Victoria Axelrod (my 21stCenturyOrganization blogging colleague) and I are on deadline for Effective Executive, an India based business magazine published by ICFAI University Press. Working title of our piece is:
Open Net-Working Organizations - Co-generating Knowledge and Innovation
Our article explores themes we've blogged about here over the past 2 years, research for two recent Inside Knowledge Magazine articles ("Broadcasting Innovation: Organising to Connect Intelligence" and "Prediction Markets: Co-creating the Organisation", my Enterprise 2.0 Summit Hanover presentation, and our forthcoming Social Capital: Glue for Sustainability Workshop, May 5 in Las Vegas, following the Community 2.0 Conference. (As Victoria previously wrote please use code SPKRM2005 for a friends 20% discount if you can join us.)
We like to practice what we advocate so as our article is about open, networked, working we're sharing our article outline here and inviting fresh perspectives and contributions of interesting sources. Our article focus reflects we are contributing to a special Effecutive Executive Knowledge Management edition.
"In a March 2007 "Long Live KM" online discussion through the AOK Group, Robert Buckman (described by Infoworld as "KM's father figure") wrote:
"Jerry, thank you for the kind words, but I never did try and manage knowledge. What I really tried to manage and nurture was a culture that would encourage and expand the flow of knowledge. It was because economic value could only be obtained in our environment when knowledge moved across the organization in response to a need."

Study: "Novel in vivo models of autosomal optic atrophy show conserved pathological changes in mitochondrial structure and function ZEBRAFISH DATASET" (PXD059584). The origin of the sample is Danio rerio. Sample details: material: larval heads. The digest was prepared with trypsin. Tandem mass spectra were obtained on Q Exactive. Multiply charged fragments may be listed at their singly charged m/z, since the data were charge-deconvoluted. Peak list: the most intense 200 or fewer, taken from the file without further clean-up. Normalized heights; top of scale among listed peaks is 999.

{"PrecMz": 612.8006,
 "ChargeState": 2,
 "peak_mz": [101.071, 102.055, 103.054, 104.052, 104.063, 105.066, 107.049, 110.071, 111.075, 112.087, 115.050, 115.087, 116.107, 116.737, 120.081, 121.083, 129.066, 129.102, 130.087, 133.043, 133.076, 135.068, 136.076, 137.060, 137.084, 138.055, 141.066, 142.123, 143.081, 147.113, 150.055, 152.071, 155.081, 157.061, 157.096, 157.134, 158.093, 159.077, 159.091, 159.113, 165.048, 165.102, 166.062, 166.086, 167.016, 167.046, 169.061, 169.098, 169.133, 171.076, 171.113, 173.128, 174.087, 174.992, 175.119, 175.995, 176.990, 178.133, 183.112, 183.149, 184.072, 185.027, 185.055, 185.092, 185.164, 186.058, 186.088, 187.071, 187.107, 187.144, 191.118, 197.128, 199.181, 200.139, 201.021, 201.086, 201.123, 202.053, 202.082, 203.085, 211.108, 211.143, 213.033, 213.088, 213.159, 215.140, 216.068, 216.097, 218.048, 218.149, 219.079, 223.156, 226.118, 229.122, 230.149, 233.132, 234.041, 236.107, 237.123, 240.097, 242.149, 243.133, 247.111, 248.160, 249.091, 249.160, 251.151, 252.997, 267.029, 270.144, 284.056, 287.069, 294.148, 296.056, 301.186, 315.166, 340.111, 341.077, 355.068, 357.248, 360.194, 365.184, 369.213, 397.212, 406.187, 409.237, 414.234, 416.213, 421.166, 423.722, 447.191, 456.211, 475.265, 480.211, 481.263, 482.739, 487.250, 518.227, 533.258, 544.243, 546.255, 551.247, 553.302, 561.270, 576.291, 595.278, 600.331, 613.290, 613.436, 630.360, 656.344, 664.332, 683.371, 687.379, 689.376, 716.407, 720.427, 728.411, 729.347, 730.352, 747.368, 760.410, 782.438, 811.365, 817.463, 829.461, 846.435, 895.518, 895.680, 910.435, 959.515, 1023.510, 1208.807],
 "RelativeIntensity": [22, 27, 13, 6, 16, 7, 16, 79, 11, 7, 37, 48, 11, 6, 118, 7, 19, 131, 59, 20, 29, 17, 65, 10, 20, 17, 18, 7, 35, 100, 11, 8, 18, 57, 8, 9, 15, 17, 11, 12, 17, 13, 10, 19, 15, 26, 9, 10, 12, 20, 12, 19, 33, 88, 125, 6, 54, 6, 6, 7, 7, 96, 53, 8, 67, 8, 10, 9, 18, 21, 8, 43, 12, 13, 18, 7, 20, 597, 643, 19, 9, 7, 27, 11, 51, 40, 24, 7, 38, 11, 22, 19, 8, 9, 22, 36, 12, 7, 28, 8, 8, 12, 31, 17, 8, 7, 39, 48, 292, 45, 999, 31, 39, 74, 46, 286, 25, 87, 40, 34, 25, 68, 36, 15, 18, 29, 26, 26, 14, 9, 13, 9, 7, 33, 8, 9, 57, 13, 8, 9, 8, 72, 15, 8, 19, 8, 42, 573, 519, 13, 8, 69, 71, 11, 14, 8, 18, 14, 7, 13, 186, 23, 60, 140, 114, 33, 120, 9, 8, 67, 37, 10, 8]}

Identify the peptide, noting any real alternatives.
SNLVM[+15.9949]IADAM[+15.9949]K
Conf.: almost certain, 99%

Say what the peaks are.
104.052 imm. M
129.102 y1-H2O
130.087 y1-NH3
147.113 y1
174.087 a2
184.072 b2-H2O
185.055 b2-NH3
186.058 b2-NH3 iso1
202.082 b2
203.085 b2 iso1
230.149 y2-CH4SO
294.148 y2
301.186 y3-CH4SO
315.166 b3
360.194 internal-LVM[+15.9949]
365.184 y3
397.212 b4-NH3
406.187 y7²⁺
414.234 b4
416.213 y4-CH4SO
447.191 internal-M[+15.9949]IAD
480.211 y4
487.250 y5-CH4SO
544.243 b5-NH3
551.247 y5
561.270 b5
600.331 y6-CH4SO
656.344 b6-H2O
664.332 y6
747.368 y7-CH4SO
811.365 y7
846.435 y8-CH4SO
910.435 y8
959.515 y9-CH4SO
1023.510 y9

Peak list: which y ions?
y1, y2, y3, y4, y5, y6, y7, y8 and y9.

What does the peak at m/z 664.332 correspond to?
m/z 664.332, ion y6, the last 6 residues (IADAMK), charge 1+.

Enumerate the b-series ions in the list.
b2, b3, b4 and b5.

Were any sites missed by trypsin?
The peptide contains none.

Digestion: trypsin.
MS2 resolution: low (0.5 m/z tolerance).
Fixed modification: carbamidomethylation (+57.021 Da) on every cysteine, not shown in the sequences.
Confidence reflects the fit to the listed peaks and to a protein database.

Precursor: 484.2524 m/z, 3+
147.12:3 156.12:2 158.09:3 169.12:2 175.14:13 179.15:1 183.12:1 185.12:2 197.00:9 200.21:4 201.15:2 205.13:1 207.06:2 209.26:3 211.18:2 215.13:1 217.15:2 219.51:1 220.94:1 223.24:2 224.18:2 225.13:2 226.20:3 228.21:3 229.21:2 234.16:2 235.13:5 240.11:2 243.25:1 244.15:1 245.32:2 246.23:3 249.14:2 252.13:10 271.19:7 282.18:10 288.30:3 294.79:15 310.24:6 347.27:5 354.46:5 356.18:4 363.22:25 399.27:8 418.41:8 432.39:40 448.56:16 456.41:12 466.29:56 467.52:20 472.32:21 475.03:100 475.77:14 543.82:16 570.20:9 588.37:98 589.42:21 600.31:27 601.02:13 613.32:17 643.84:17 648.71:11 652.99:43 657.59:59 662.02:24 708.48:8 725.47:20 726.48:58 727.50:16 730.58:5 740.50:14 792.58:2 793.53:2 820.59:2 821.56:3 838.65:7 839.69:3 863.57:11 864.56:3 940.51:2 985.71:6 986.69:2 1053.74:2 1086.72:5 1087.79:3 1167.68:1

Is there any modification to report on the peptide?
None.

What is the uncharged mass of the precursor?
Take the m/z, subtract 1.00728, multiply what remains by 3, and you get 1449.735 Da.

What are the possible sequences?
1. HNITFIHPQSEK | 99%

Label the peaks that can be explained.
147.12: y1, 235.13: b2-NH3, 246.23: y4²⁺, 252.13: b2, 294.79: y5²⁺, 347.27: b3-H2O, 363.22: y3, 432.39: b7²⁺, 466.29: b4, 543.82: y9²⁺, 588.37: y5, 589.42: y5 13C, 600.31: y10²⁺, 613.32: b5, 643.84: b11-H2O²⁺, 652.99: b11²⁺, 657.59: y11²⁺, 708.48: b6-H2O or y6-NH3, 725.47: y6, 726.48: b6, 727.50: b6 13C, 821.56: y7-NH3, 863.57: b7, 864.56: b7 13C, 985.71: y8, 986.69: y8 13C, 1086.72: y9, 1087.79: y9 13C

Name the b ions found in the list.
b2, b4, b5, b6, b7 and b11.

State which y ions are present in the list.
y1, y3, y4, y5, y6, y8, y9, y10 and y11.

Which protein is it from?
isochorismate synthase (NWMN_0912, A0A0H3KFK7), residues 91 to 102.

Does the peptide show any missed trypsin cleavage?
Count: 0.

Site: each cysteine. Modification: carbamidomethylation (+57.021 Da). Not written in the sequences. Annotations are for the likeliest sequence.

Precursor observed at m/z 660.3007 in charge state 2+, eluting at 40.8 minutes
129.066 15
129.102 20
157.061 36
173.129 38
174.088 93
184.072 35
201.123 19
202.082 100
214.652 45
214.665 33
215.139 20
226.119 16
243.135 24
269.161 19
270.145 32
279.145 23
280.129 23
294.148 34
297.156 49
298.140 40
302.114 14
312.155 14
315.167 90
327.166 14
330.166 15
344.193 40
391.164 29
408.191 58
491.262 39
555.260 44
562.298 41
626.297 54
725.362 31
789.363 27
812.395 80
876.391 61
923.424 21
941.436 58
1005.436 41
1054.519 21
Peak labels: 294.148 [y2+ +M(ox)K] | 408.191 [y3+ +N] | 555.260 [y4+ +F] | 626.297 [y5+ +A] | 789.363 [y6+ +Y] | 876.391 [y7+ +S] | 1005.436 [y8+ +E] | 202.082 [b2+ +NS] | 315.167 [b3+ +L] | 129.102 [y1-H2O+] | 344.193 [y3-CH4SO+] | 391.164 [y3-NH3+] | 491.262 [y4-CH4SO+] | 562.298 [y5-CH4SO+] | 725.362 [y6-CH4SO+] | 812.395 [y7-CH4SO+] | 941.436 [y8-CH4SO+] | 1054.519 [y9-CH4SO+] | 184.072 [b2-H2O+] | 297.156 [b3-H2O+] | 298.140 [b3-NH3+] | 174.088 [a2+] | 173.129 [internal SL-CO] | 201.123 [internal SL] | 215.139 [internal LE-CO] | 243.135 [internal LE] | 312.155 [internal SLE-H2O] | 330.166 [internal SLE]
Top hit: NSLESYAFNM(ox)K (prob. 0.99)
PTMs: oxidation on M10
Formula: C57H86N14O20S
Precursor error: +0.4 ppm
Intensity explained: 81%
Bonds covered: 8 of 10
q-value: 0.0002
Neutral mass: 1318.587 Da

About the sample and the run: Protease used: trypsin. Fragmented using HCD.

~ Bob Buckman, March 6, 2007 AOK Yahoo Group Post
Two decades since Buckman's pioneering work to encourage and expand knowledge flow and innovation, taking a network view of organizations and using the tools of Organizational Network Analysis (ONA) facilitates creating open, collaborative organizational cultures. More importantly, an intentional open net-working approach aids understanding how "social capital value" is created in organizations through dynamic interactions and relationships between all of an organization's participants and stakeholders. Examples from our research and experience of organizations using new open network models to promote knowledge sharing, innovation and value creation are included.
While we will revisit open working models investigated in our Inside Knowledge articles:
- Qualcomm's Venture Fest using prediction markets
- The Bordeaux Energy Colloquium, a Think Tank Network,
- Executive to Executive Marketing Networks as implemented at Avaya
- Procter and Gamble's "Connect and Develop" and innovation marketplaces like Innocentive
we're also exploring approaches including:
- IBM's use of open network initiatives including sharing research with partners and clients. (Thanks to John Maloney for this paper find.)
- The innnovative and business critical collaborative knowledge sharing initiatives presented at the Enterprise 2.0 Summit, Hanover.
In writing about open network approaches we're alert to investigating when such models appear not to work effectively. Hence we're striving to understand what caused Boeing's decentralized 787 supply chain to become a critical factor in the company's high profile and costly aircraft delivery delays.
Yesterday discovering Robin Teigland's presentation on Slideshare, (displayed as a "Related Slideshow" to my Hanover presentation), I was reminded of the potential value that can be created through openness in knowledge sharing. This is especially so when you intentionally start by "looking around" as John Seely Brown and Paul Duguid encouraged in "The Social Life of Information", 2000.
Hence this blog post sharing our article themes and ideas. Any and all reactions to our focus and examples, insights into Boeing's supply chain issues, and or fresh insights and interesting open net-working business models are welcomed and appreciated.
~ Jenny Ambrozek